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Senior Inspired by Internship at The Carter Center

Elizabeth Cabral

Camron O'Malley with Jimmy and Rosalynn Carter

Cameron O'Malley, C'19, with President Jimmy Carter and Rosalynn Carter.

Cameron O’Malley, C’19, a double major in secondary social studies and history, has the sage advice of President Jimmy Carter echoing in her head in her final year at the Mount. An intern in the Educational Programs Department at The Carter Center in Atlanta in the summer of 2018, O’Malley recalled that Carter emphasized a quote of his teacher Julia Coleman several times in his discussions with the interns: “We must adjust to changing times, but still hold to unchanging principles.” He encouraged the interns to never settle for anything less than peace and prosperity for all humans, and this guidance has inspired Cameron to learn more about how she can better help those in need once she graduates.

O’Malley applied for an internship at The Carter Center after being tagged on a social media post about opportunities at the organization. While she questioned whether she was well qualified for such a competitive internship, she applied anyway, driven by a desire to gain a new experience that could help her in her education. During her interview, she was asked, “Why should we choose you instead of someone from an Ivy League school or state school?” She replied that she goes to a great university where she has learned the skills necessary to do an outstanding job. She used her writing and analytical thinking skills, honed through the Mount core curriculum, to demonstrate her capacity for success.

O’Malley loved working with higher education and career centers to allow more schools to learn about The Carter Center and get involved with the educational programs. She quickly became a leader among her peers. Spending most of her time organizing community service projects in the Atlanta area or writing newsletters, she made connections with people from all over the United States and the world. She was surprised by the number of employees at The Carter Center who are well-known politicians and other people who worked in places like the White House and the United Nations. O’Malley enjoyed spending time talking with other interns and coworkers at The Carter Center about their mutual passion for helping those facing political and social injustices throughout the world.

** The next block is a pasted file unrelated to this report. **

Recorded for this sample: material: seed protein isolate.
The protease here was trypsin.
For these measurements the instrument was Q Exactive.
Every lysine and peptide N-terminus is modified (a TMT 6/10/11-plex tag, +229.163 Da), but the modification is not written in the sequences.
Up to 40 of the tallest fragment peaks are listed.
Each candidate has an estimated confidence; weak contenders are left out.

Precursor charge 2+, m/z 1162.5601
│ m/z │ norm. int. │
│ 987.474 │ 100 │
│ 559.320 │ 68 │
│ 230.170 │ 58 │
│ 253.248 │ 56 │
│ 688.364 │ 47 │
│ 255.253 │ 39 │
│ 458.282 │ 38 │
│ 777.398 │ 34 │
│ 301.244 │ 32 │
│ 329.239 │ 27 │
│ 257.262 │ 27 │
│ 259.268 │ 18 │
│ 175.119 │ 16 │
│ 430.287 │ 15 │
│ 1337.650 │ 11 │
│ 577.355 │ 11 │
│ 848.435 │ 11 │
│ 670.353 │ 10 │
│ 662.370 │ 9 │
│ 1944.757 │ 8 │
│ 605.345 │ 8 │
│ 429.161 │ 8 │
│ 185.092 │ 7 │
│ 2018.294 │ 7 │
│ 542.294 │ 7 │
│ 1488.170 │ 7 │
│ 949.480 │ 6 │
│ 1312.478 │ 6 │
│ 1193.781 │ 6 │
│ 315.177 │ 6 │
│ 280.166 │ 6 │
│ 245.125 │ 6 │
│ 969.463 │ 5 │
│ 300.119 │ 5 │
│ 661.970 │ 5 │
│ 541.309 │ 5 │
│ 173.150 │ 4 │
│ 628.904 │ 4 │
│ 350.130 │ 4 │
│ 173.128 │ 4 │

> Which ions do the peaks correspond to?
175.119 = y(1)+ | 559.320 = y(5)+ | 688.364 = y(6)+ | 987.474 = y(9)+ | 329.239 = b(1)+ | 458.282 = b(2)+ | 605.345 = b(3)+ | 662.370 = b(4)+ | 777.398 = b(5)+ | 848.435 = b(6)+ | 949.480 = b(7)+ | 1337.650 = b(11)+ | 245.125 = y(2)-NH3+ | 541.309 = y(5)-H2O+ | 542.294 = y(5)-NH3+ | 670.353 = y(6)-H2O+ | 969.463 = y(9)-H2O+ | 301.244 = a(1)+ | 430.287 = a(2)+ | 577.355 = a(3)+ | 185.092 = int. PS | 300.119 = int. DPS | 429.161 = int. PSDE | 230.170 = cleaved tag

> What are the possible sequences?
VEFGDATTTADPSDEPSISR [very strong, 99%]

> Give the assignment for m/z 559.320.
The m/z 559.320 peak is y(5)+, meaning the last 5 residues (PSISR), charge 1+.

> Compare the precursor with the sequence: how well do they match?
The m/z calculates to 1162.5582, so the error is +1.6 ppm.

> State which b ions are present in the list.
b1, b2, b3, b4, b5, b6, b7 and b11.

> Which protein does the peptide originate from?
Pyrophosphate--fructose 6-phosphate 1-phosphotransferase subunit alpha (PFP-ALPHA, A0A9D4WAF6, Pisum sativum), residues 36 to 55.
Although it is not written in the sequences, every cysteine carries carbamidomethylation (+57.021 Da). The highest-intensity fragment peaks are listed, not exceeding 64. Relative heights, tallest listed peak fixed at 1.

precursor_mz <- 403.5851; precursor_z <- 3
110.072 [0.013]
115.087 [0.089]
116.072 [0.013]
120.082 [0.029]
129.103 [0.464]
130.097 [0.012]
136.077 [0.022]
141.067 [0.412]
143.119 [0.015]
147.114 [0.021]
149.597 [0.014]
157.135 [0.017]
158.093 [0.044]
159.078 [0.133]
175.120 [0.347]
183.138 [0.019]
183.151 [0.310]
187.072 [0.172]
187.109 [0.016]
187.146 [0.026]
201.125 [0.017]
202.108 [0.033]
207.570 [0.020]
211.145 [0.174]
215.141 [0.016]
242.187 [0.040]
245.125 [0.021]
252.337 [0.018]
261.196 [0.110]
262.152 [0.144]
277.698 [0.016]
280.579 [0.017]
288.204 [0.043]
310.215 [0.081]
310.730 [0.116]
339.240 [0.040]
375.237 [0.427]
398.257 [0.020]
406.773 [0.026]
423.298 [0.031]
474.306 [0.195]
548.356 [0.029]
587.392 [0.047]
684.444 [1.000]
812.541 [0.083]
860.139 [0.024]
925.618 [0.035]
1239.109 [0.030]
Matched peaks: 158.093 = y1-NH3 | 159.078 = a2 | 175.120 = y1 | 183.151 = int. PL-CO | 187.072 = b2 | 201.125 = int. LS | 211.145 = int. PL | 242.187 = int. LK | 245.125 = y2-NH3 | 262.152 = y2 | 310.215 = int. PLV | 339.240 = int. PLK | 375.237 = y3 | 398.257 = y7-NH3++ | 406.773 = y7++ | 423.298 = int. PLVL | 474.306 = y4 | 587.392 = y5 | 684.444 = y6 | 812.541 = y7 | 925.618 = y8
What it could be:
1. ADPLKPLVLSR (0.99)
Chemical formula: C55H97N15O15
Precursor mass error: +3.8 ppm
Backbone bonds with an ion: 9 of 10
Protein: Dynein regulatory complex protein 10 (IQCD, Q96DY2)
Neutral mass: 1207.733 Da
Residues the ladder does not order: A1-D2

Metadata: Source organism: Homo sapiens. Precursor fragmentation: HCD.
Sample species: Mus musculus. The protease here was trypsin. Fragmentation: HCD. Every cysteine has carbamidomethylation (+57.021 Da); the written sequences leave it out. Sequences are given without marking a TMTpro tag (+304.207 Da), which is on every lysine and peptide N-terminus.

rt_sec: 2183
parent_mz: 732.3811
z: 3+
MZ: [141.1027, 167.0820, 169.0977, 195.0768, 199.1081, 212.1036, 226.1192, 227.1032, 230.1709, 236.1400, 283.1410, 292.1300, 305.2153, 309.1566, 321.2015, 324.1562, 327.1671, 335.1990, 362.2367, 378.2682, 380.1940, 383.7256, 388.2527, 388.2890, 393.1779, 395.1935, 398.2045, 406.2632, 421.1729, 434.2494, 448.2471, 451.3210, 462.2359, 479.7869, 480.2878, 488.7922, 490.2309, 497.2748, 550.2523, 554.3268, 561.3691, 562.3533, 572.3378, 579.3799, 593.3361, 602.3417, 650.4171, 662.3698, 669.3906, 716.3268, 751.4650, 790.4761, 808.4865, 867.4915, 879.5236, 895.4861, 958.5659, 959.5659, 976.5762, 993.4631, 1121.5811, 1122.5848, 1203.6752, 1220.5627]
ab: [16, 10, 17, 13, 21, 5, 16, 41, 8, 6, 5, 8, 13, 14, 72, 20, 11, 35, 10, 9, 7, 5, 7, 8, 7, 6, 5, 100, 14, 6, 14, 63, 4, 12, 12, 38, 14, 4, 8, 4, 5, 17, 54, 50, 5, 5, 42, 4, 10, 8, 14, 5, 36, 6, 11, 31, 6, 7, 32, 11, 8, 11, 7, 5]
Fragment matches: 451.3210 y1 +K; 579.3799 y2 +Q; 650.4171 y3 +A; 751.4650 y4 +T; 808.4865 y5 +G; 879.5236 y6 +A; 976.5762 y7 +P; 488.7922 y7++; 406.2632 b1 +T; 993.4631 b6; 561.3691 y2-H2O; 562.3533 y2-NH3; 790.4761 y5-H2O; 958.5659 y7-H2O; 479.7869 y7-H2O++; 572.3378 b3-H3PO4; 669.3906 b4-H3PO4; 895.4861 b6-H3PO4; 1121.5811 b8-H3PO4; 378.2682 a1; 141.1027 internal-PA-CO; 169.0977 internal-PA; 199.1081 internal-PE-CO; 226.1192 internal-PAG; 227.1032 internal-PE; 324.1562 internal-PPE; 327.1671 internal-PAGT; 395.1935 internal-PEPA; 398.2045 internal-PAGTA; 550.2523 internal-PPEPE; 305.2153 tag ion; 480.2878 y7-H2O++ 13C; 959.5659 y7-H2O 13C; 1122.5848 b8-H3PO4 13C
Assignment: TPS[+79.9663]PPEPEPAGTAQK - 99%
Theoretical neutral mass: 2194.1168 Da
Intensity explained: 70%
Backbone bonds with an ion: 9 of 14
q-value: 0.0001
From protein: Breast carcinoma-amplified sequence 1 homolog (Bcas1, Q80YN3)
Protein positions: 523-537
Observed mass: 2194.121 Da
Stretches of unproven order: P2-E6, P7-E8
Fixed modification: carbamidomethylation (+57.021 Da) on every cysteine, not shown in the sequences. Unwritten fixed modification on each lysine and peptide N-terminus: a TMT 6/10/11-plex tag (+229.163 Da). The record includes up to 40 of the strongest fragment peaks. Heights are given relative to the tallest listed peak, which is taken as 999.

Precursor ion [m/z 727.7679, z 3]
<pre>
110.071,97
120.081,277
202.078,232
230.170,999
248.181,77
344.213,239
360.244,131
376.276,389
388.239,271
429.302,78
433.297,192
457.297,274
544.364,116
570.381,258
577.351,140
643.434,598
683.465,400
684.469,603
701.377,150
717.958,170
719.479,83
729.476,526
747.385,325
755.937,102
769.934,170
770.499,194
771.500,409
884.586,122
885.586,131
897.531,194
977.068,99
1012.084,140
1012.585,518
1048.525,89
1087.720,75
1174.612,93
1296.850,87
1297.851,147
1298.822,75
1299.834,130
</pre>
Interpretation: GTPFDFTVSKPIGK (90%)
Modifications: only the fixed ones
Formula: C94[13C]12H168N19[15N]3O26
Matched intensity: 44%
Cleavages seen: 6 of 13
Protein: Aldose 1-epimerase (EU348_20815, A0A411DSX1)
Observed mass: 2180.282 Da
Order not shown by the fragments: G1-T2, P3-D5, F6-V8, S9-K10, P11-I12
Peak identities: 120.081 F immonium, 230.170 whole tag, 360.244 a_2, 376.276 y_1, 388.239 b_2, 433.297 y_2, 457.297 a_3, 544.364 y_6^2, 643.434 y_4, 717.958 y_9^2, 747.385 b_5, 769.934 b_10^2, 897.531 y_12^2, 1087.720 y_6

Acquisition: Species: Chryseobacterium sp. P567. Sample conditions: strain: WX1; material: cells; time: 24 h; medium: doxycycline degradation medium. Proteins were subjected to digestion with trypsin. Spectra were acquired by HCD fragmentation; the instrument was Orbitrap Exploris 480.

In recognition of her outstanding work, O’Malley was given the opportunity to spend time with the Carters during a weekend in June in Jimmy and Rosalynn Carter’s hometown of Plains, Georgia. She saw how down to earth and personable the Carters are and noted that they did not want to be put on a pedestal but instead work hard to help the less fortunate without the need for recognition in mind. She recalled sitting outside President Carter’s boyhood home with other interns, listening to Carter tell a story. A thunderstorm came in fast and trees around them were falling because of the lightning, leading the Secret Service to suggest that the president go indoors. He refused, saying that he was going to stay outside enjoying the nice day, and then continued to tell his story.

Through her internship at The Carter Center, O’Malley learned so much in a few short months by reaching out and trying something a little out of her comfort zone. Her advice for students is be confident in your education and know when to ask for help or clarification. When asked how the Mount prepared her for this internship, O’Malley said, “The last four years, the Mount has provided me with tools and resources to put in my ‘toolbox.’ Now it is up to me with the help from my education to learn how to use these tools to succeed. I knew that [the Mount] would help me reach my goals, provide me the tools to succeed, and build lifelong friendships along the way.”

Elizabeth Cabral